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Instruction on equipment

Discussion in 'Firefighter/EMS Talk' started by aspartz, Dec 21, 2006.

  1. aspartz

    aspartz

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    The current discord on my FD is the issue of written instruction on equipment such as our compressor/cascade. My position is that a person needs to understand how something works, rather than having a rote list of instructions. Another person actually thinks that we should have a written instruction set on the operator panel of our primary engine. Personally, I'm not doing interior work if my truck operator needs a book of instructions.

    Am I nuts? Is this standard for significant equipment to have written instructions for the uneducated or poorly trained?

    ARS
     
  2. PeterJasonMN

    PeterJasonMN ****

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    I would sure hope in the event of an emergency I could look out and see the FD doing something, rather than reading the manual. Call me crazy but you should know how to use your equipment BEFORE you need it, especially in something like FF/LE/EMS.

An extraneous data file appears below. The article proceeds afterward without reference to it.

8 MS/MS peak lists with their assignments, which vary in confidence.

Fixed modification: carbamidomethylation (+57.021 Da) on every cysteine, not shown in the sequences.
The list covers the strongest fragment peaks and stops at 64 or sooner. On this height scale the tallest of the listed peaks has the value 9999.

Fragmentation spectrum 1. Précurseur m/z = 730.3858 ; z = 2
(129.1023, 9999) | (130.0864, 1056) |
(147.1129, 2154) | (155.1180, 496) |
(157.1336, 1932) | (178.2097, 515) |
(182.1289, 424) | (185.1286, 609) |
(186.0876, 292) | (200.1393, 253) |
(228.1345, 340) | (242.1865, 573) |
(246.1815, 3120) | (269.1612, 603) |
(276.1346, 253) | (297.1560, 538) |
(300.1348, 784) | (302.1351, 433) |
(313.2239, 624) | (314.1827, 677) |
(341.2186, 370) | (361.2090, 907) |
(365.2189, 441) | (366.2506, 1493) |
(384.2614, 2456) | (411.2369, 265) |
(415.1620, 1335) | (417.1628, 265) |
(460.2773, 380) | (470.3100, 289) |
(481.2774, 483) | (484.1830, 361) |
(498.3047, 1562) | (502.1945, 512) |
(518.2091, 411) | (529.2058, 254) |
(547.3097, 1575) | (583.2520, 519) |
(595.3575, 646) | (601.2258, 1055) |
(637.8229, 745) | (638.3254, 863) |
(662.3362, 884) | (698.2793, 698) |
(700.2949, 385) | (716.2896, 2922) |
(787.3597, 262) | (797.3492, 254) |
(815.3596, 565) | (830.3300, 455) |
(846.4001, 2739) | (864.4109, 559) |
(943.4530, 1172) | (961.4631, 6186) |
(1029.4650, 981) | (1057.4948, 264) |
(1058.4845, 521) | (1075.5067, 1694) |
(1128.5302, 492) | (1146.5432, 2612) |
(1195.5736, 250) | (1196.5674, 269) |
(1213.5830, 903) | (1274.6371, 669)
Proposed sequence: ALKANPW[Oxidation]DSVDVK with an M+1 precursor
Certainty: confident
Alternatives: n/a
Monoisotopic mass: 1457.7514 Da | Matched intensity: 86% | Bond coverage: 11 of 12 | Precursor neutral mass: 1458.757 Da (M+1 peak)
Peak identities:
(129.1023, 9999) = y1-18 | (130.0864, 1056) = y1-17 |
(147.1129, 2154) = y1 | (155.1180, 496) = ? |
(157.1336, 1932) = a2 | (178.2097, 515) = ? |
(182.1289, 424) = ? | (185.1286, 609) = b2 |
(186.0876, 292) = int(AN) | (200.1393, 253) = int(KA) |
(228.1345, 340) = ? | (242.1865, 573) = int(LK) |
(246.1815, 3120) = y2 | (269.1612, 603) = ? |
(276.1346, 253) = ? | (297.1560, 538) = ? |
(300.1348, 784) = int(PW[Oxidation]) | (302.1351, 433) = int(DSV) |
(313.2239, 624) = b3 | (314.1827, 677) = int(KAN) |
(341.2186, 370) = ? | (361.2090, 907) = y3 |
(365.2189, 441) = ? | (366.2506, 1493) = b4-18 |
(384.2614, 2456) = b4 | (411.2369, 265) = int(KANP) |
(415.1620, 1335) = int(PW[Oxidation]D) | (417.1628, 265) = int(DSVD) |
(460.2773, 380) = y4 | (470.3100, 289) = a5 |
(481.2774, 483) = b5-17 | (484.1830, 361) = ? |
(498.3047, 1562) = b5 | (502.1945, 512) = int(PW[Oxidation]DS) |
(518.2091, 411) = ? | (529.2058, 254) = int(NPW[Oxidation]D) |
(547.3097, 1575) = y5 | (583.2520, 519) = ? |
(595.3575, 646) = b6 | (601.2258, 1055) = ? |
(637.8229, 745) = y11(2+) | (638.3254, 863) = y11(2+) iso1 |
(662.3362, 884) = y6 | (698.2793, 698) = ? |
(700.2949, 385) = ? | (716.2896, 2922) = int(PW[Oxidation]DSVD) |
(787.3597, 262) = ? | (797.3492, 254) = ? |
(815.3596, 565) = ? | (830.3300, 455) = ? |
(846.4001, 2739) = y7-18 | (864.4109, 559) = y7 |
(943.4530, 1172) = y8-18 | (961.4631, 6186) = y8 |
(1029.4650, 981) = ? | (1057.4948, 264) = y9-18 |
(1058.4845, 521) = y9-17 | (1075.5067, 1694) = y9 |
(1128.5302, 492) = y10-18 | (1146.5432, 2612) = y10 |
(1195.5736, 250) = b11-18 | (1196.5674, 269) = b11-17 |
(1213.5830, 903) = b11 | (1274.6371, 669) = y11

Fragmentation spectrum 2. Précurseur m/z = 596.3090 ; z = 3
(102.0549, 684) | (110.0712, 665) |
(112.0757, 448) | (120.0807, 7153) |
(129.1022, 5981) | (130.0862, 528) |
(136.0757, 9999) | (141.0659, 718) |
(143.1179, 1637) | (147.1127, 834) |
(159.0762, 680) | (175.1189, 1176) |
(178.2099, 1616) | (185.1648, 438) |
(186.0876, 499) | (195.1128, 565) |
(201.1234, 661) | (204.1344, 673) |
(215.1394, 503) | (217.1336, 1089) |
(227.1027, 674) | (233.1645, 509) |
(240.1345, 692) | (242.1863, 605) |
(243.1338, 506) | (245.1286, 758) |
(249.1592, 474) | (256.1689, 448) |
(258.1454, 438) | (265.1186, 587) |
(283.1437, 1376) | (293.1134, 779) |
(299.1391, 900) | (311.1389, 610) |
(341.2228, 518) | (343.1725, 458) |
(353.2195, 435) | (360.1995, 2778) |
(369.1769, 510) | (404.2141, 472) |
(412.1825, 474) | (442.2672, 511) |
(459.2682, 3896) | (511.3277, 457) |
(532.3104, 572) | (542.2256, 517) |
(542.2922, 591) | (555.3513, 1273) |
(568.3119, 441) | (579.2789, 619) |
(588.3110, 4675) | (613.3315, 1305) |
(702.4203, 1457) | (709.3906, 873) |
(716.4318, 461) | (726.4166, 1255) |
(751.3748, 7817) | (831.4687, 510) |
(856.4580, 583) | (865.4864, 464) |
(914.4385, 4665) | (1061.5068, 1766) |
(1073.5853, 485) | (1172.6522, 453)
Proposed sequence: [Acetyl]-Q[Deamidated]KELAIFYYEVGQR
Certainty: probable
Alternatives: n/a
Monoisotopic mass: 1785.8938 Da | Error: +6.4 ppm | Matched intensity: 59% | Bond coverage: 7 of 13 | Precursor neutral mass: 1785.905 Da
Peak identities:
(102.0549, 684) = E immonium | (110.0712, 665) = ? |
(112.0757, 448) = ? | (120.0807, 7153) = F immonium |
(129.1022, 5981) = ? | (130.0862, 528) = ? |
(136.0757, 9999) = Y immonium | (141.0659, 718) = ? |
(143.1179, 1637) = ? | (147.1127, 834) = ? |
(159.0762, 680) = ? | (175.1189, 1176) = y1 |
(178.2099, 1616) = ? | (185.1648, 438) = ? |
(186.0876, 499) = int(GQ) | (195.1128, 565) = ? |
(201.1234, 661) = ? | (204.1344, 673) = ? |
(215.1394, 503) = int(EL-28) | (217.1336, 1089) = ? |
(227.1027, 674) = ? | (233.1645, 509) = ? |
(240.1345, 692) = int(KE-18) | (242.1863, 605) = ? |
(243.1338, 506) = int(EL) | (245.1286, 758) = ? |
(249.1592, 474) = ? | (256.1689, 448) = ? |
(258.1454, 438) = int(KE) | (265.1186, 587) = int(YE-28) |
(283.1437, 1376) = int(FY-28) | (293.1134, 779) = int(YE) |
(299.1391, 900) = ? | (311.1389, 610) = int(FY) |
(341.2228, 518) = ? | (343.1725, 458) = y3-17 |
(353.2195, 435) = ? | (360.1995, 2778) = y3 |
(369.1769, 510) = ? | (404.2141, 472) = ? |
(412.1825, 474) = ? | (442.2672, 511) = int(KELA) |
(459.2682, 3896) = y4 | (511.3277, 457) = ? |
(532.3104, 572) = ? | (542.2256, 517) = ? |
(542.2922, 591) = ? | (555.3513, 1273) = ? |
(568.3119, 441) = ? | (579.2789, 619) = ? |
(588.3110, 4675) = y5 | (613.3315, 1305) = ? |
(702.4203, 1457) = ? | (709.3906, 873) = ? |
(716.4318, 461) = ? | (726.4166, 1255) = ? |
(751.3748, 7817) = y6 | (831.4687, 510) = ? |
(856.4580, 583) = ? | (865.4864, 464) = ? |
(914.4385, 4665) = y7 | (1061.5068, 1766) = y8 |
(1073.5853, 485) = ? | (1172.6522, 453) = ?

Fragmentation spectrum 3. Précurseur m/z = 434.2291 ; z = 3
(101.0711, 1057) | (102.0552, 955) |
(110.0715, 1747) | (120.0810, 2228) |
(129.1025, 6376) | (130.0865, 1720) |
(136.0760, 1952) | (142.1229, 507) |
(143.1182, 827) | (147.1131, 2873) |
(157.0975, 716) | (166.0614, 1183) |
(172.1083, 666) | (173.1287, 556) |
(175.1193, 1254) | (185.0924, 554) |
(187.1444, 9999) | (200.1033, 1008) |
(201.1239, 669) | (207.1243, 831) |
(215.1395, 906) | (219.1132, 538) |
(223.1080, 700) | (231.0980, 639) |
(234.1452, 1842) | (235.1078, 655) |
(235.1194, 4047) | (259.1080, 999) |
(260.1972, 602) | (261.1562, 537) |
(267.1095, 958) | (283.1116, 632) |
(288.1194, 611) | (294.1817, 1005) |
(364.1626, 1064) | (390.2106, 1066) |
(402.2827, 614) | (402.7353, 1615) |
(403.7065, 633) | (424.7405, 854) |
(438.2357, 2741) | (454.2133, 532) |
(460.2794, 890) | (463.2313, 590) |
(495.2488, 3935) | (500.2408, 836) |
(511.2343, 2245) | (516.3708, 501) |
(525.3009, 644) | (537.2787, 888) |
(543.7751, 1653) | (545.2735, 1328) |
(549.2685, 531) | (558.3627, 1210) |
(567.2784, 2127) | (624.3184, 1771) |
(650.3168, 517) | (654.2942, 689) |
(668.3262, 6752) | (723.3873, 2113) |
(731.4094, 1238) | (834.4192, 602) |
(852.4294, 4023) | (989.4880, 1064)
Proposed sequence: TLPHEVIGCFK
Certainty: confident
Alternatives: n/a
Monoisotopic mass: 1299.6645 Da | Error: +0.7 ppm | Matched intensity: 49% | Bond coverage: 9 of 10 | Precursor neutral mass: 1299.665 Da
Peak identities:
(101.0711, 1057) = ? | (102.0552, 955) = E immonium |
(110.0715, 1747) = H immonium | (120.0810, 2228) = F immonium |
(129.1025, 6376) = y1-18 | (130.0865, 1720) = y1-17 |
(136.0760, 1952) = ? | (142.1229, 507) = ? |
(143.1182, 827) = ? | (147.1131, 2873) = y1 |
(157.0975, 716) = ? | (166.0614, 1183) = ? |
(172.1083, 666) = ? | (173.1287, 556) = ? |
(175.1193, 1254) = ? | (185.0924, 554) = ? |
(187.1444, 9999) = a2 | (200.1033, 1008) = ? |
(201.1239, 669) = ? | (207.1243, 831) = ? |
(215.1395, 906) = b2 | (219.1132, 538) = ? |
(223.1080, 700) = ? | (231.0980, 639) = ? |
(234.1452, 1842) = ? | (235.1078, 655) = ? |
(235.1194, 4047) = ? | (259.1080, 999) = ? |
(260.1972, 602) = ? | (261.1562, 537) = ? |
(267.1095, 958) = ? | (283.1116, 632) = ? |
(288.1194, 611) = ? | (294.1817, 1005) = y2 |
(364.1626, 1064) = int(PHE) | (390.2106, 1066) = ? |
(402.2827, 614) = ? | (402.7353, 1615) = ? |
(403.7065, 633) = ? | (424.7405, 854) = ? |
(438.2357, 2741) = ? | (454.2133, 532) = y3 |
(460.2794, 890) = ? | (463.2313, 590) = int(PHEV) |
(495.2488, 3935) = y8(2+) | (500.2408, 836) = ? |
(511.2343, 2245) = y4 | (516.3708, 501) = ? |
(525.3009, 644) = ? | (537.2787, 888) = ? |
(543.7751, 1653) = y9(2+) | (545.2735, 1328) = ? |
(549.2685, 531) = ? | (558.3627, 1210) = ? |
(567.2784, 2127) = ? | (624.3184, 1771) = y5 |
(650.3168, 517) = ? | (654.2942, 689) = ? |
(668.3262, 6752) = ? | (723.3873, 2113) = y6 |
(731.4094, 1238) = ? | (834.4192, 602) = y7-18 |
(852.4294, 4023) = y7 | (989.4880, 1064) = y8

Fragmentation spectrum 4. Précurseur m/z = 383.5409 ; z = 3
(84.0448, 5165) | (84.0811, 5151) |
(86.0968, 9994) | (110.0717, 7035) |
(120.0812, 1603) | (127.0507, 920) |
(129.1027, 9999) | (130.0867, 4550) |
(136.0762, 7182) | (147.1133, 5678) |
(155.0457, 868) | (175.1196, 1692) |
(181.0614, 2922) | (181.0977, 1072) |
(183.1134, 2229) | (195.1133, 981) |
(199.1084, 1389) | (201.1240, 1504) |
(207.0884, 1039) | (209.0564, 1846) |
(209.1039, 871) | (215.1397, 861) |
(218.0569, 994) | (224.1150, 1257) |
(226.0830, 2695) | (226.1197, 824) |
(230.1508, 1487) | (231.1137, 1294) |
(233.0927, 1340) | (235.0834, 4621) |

3. 4095fanatic

    4095fanatic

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    I agree... that's the big difference between EMT-I and EMT-P. An EMT-I has the base skill down (this drug goes in the patient for this condition), but the EMT-P knows WHY the drug is given. Thus why EMT-I's have to consult for what EMT-P's have as SO's.
     
  4. Tvov

    Tvov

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    It may be a nice idea, but I find it hard to believe that someone allowed to operate equipment at an incident would need to read written operating instructions, at the incident. I can understand having some "reminders" here and there, but full instructions? Possibly the suggestion should be made (carefully, of course!) that anyone who doesn't not know how to operate equipment should drill with it?

    This may also be someone wanting to find a job to do at the firehouse? You don't want to discourage that, maybe find something else for them to do to help out.
     
  5. DScottHewitt

    DScottHewitt EMT-B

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    Best solution is to drill drill drill



    Then later, drill some more.



    That being said, after 16 years of filling SCBA bottles, I had an "excess pressure" incident at a burn building for a class last year. (Put 3k in a 2200 bottle.) I had asked if it was a "30", meaning a "thirty hundred PSI bottle". She had said yes, Because it was a THIRTY MINUTE BOTTLE. Fast lesson? READ THE FREAKING LABEL BEFORE you crack the fill line open......


    Scott
     
  6. oldstyle

    oldstyle Jeep Pirate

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    Firemen are capable of breaking an anvil. We are also stupid. Therefor, over-engineer things and then make them idiot proof.

    Quick reference info is nice. We have cards made for trauma and cardiac alert criteria, as well as our apartment complex layouts.

    Instructions also eliminate excuses.....